Materially reducing road traffic tragedy in low-and middle-income countries is the current and urgent issue and should be the focus for the global road safety community.
The United Nations and the World Health Organization seem to have misunderstood what was successful in reversing road tragedy some 40 years ago in rich countries. Their recommended approach is flawed and inadequate for the challenges facing LMICs.
Our mission is to re-introduce road safety engineering, the proven, realistic, relevant and prioritized countermeasures that were successful in rich countries. Road safety engineering is that necessary, early step addressing the immediate need for road safety progress now that then moves a country towards a future safe system.
Excerpts from Reducing Global Road Traffic Tragedies
- "The current road traffic tragedy in low- and middle-income countries is occurring on current road infrastructure, with a current vehicle mix, and in nations with a current level of healthcare access. Within these current parameters, countermeasures to reduce road traffic crashes and deaths must provide the largest and most immediate results at a cost these nations can at least contemplate affording."
- "Making a measurable change in driver behavior takes years. Making a measurable change with improved vehicle safety standards and crashworthiness also takes years. Building new roads and bridges likewise takes years. Road safety engineering, however, is effective immediately and records results in weeks."
- "The sharp declines in road traffic deaths from 1973 to 1985 on the roads of high-income nations did not result from a robust adoption of behaviorist policies or from safety regulations of auto designs. Rather, reduced fatalities resulted primarily from road safety engineering actions that improved existing but safety deficient roads."
- "A mystifying issue is why few contemporaries in the highway departments of the world, and fewer in the road traffic safety professions, seem to recognize the role of pavement marking as a primary crash countermeasure. It appears that a generation of road traffic safety practitioners has grown up in high-income countries without knowing how very important pavement markings are. Further, there seems to be a notable lack of awareness of the role road safety engineering played in reversing the road traffic fatality increases in the mid 1970’s to the mid 1980’s."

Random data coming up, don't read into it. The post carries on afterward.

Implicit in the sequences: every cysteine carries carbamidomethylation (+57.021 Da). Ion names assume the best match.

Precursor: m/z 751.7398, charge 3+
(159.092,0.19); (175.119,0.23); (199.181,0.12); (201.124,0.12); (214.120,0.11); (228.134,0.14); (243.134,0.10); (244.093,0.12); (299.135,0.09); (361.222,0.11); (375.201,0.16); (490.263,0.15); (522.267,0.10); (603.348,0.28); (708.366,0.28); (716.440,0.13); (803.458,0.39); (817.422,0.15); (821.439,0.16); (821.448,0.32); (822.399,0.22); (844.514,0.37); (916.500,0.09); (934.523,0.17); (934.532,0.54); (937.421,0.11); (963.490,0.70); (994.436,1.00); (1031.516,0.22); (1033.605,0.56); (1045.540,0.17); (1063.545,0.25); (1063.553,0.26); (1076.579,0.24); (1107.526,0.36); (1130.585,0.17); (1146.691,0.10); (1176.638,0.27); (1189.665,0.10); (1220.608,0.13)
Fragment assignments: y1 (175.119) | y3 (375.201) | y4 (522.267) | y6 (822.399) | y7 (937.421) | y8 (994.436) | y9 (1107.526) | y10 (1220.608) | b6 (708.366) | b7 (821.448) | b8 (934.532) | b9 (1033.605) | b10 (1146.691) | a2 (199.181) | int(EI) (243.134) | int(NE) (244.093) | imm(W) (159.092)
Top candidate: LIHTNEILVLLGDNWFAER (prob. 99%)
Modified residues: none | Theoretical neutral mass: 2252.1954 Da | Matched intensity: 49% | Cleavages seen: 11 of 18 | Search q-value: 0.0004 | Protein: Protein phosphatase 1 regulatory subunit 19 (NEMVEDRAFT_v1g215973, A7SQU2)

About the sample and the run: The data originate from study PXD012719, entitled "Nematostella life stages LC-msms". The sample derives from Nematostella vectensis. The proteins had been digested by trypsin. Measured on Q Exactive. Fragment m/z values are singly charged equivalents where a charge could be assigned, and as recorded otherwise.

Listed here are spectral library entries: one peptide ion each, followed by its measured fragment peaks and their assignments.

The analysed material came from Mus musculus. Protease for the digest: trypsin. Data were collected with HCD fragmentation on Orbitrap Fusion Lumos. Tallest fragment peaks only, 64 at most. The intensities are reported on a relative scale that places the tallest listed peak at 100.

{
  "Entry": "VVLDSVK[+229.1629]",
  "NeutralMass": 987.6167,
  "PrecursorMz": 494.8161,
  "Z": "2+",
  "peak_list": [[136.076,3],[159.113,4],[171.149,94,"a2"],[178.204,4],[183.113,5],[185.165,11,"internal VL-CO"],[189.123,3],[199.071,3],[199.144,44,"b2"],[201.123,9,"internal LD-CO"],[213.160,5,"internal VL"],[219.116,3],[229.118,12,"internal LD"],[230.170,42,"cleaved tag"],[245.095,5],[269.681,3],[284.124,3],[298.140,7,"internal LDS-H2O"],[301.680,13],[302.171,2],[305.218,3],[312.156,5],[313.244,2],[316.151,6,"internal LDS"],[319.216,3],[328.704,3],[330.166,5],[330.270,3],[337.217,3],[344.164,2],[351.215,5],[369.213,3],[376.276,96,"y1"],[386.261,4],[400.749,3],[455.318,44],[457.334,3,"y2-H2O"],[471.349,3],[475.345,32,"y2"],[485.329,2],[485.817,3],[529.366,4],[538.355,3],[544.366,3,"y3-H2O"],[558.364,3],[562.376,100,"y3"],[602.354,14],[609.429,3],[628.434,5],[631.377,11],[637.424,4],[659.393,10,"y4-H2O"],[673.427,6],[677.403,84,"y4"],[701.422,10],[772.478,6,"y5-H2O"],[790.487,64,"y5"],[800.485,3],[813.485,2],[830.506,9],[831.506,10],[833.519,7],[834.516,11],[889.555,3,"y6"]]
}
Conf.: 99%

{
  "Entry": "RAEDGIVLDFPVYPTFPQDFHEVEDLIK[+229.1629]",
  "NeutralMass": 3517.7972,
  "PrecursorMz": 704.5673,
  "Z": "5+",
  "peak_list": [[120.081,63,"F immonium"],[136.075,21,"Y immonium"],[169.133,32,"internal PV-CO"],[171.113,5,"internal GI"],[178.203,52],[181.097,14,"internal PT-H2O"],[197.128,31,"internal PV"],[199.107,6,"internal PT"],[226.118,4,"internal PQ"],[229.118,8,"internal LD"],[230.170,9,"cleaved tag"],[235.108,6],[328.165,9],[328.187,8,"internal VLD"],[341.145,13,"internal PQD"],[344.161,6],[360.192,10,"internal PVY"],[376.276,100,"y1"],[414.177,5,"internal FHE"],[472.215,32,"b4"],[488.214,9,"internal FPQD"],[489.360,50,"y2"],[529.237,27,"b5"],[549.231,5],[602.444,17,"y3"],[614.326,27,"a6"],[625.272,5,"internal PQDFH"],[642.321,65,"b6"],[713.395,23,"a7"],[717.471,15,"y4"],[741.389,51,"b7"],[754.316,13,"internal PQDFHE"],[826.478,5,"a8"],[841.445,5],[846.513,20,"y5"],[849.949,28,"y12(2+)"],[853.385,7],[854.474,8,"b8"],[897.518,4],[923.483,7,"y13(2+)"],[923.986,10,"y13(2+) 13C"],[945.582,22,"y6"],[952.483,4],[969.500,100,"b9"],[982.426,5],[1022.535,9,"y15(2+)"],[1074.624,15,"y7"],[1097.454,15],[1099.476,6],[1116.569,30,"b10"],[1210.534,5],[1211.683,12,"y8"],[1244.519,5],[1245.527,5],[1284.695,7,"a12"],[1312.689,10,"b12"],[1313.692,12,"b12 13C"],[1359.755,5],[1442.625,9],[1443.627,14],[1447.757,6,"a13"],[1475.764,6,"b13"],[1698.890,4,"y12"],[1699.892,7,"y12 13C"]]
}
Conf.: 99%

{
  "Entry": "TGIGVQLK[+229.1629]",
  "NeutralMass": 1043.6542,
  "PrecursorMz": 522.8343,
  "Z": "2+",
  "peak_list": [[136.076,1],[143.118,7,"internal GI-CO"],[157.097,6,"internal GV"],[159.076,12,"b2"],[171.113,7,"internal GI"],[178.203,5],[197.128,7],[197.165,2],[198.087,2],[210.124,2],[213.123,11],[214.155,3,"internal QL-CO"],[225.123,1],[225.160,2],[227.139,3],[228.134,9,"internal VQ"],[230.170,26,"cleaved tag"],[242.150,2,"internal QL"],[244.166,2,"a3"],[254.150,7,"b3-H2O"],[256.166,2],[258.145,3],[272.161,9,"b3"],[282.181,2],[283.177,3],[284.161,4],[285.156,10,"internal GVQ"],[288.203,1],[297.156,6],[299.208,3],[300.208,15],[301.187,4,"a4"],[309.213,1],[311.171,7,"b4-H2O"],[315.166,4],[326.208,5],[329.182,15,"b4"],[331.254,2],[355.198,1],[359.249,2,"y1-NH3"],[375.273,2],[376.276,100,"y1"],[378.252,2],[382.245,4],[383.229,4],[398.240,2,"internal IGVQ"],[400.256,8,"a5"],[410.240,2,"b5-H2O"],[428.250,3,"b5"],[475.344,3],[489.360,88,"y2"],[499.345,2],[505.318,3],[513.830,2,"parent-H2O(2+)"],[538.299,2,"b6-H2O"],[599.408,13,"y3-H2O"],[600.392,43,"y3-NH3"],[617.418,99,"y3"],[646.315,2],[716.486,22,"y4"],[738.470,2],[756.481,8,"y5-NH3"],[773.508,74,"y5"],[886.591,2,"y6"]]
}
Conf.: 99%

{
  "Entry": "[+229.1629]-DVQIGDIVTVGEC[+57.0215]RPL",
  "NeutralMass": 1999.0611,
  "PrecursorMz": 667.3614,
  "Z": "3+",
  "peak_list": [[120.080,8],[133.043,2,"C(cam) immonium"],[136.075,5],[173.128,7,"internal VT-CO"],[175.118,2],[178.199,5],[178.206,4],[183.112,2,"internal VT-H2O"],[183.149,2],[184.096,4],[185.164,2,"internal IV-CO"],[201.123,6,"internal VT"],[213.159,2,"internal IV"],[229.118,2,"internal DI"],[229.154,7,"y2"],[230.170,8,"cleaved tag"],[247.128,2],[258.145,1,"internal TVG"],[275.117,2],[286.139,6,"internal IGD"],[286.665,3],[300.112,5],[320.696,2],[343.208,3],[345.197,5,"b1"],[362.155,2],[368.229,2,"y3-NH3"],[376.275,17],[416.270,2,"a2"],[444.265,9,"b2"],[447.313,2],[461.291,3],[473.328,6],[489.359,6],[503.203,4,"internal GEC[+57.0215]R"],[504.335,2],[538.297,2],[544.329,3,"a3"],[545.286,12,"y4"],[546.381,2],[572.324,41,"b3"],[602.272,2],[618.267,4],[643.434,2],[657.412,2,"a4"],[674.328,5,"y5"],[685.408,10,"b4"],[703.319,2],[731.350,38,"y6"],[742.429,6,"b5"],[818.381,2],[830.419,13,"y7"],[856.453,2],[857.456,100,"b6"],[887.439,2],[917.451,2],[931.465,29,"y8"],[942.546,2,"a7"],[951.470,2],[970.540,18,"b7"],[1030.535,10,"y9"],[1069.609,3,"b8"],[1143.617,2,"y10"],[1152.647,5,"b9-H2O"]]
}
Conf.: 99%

- "In recommending programs and actions for low- and middle-income countries, the United Nations and the World Health Organization have largely failed to recognize the need to first focus on making existing roads safer."
- "Despite claiming urgency in many conferences and publications, nothing in the UN/WHO activities indicate urgency in action. With its fundamental misconception of what produced decreasing road traffic fatalities in the rich world, the UN/WHO got on the wrong track."
- "The route to incremental gains in road safety by high-income nations is vastly different from initial and ongoing gains needed in low- and middle-income countries."
- "There is general agreement on one basic reality which is that the cause of most crashes is due to drivers making mistakes. The issue is how to prevent as many as possible of the potential mistakes from becoming actual mistakes that result in crashes, injuries and deaths. Road safety engineering actions are immediately effective to help drivers avoid crash-causing mistakes."
- "The Vision Zero and the safe system concept expands on road safety engineering in that the road infrastructure is viewed as an integral part of the road safety equation, with an aim to perfect it."
- "It is plausible that much of the incomplete and erroneous thinking by the UN/WHO, and for that matter also by much of the global road safety community, links back to labeling road traffic safety a public health issue. No nation successful in minimizing traffic deaths and injuries has ever given that responsibility to a public health agency."